A quick analysis of the companies featured in MM+M’s 2021 Agency 100 reveals that approximately 99 of them are on a Sisyphean quest to attract top-grade upper-level talent. And then there’s VMLY&R, which engineered three of the year’s biggest personnel coups via the additions of chief creative officer, health Augé Reichenberg, executive creative director, experience design Walter Geer III and chief science officer Sean Rooney.

The hirings enhanced the perception that, of the network agencies in the $100-million-and-up weight class, VMLY&R has the strongest winds at its back. The company’s 2020 results — a 12% jump in revenue, from $100 million in 2019 to $112 million — do little to challenge that thinking. The agency grew from 325 people at the start of 2020 to 400 at the end of it; by early April, it had hired 40 more. 

Factor in an upgraded global presence and a wealth of new assignments from clients old and new (AstraZeneca, Pfizer, Genentech and Alexion Pharmaceuticals, among others), and it’s no surprise that VMLY&R finds itself on the agency A-list less than three years after it was assembled from select parts of the former WPP Health & Wellness offering.


“People are seeing us as new, mysterious and scary,” Reichenberg says. “We don’t have the legacy of FCB or Havas or the others, but we’ve caught up to our competitors in very little time.”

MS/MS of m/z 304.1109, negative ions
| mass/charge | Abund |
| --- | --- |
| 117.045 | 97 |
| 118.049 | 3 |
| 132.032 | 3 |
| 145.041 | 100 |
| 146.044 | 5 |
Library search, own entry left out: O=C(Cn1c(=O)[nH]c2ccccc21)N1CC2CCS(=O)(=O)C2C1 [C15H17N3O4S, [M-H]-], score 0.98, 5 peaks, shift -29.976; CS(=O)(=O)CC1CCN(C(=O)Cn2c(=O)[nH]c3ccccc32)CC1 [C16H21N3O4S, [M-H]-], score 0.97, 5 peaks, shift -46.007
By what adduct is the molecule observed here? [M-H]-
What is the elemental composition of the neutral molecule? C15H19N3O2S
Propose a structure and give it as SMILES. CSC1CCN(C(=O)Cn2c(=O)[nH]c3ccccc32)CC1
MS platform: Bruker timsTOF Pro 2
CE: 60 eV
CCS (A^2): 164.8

According to chief business officer, healthcare Howard Courtemanche, the additions of Reichenberg and Geer accelerate the world-domination timeline forward. “I remember the phone calls with our longtime chief creative officer Richard Butt, who was retiring. ‘Wait, we can get Augé? We can get Walt? Are you kidding me?’”

For her part, Reichenberg reports that the seeds for her arrival were planted at Cannes in 2019. “A lot of the work I was voting for as a judge was coming out of VMLY&R,” she recalls. “They won my heart with their creativity.”

That creativity has manifested itself in unexpected places, such as the agency’s work for rare-disease clients. “People don’t think of it as outrageously creative, but it can be,” Courtemanche argues. Many of the company’s successes in that realm have been realized by the newly renamed VMLY&R San Francisco, formerly known as Viscira.

“We have designers over there who are Hollywood-level. Some of them come from Pixar,” Reichenberg reports.

In the months ahead, look for VMLY&R to expand its presence in Atlanta and Cambridge, Massachusetts. While Courtemanche doesn’t rule out acquisitions, he says none are imminent. “We’re just sprinkling our fairy dust in a lot of different places,” he says with a laugh. “We’re slowly but surely covering the American biopharma landscape.” 

The VMLY&R team is thrilled to be doing so on behalf of an industry that, Courtemanche believes, is finally receiving the credit it deserves. “I said to my in-laws, ‘The next time you hear about drug price controls or other restrictions on the pharmaceutical industry, just think about who saved the world,’” he continues, before pivoting back to a pitch to would-be employees. “I use that when I’m talking to people outside healthcare. ‘You want to save lives? Come on in.’”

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The idea I wish I had…

Change the Ref’s Unfinished Vote is a powerful piece of work that leverages AI and deepfake technology as a catalyst for change. In 2018, 17-year-old Joaquin Oliver was killed during a mass shooting at Marjory Stoneman Douglas High School in Florida. Using AI, the work brings back Joaquin for a last message, which encourages viewers to vote for politicians who support gun control. The spot closes with Joaquin’s emotional request: “I mean, vote for me. Because I can’t.” When you watch it, you can’t not be moved — and not just moved emotionally, but moved to action. — Howard Courtemanche